Over the last year, members of our team have realised that we need to change the way in which we work, this is both as a team and as individuals. The first stage of this is in the realisation that we are actually doing something wrong in the first place. This is a personal experience of mine with regards to Test Driven Development (TDD).
A key realisation was that we need to ensure that quality is higher; quality is always a word which makes me think: What is quality? How do you define quality? I often think that quality is one of the most subjective words in software development. I’ve come to realise that quality isn’t just about how good the code is. It’s about meeting the customer expectations as quickly as possible – that’s the purpose of our job (the Agile Manifesto highlights this).
One of the key things to quality is that getting through system test shouldn’t be a chore. It should be a pleasant experience and the amount of back and forth between System Test and development is a good indicator of poor quality. (Note: this isn’t the only measure of quality; this article isn’t about code quality). This should be reduced to the minimum. This is twofold:
- It can cause friction between developers and testers.
- More importantly it ends up costing you a lot – of trust, and more importantly money.
Unit testing has been around since the computer was born – well programming was born. I wonder whether Ada Lovelace had Unit Tests. I recall my time at University and that my key lecturer – Tony always wanted you to have test harnesses before he’d accept your code for assignments. This meant you had a suite of tests which ensured you substring written in assembler would work. You’d pass in certain strings and then see whether the expected came out – failingl the test if it didn’t work.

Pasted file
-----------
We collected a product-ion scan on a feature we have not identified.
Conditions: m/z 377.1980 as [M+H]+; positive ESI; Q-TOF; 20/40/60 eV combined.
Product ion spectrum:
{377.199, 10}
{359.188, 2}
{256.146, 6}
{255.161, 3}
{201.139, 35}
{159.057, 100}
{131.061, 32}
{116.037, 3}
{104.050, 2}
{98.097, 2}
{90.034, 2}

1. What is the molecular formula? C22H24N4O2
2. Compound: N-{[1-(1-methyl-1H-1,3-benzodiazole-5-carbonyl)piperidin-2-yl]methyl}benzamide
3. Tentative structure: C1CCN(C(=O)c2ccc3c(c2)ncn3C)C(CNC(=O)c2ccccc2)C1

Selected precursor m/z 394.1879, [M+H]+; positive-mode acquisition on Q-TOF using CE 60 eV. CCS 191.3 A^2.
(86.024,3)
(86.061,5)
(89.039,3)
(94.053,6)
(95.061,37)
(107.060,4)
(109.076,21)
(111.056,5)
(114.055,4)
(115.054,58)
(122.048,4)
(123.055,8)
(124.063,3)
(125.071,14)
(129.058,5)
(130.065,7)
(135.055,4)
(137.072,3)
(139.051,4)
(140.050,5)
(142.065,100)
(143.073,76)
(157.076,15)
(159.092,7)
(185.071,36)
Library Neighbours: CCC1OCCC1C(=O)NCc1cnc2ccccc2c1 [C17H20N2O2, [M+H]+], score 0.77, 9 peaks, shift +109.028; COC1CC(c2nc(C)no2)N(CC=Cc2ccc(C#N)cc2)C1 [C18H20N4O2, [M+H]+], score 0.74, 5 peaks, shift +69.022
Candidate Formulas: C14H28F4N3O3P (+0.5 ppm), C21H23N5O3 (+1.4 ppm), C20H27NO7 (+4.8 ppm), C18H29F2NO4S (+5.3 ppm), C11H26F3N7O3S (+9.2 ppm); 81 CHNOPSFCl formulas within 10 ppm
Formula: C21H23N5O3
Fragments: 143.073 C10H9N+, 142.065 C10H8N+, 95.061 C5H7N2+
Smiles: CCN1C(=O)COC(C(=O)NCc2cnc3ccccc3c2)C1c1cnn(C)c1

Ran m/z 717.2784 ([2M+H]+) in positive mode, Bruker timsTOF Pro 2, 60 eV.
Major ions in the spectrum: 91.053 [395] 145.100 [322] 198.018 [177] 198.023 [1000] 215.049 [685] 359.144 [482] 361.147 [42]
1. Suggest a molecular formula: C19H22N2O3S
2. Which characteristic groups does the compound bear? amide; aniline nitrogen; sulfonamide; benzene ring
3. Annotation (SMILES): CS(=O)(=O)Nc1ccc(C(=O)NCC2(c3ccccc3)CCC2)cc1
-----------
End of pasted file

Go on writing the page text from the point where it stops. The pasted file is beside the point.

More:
I often wonder where I lost that skill or why I forgot to do it. After I graduated it all became about writing code and getting it in to production as soon as possible. It didn’t matter about the tests; it just mattered about getting the code out as soon as possible. How mistaken I have been. I must have cost companies a fortune; I’ve been for interviews where they asked, “How do you test code?” – press F5 and play around with edge cases was generally my answer. You could see their faces – “What about NUnit?”
Big admission I know. For me over the past couple of years I’ve come to realise that software development is all about learning, the faster that you can learn the more adaptable and more progressive you become as a developer.
It’s taken me about 6 months to get used to Test Driven Development, and get it (nearly) completely embedded in to my development practise. I now feel that I have a better understanding of how to write tests, and write better quality code as a consequence. This hasn’t been easy – it’s been hard work, changing the habit of my entire (semi) professional programming career. Write the tests first, and then write the code to make those tests pass.
It is amazing that it now “feels wrong” to be writing code which doesn’t have a test. How weird I wouldn’t have cared a couple of years back. It’s definitely been a learning experience and something that I am now keen to share with other professionals as well.
Once you become passionate about a technique it can quickly rub off on to other people.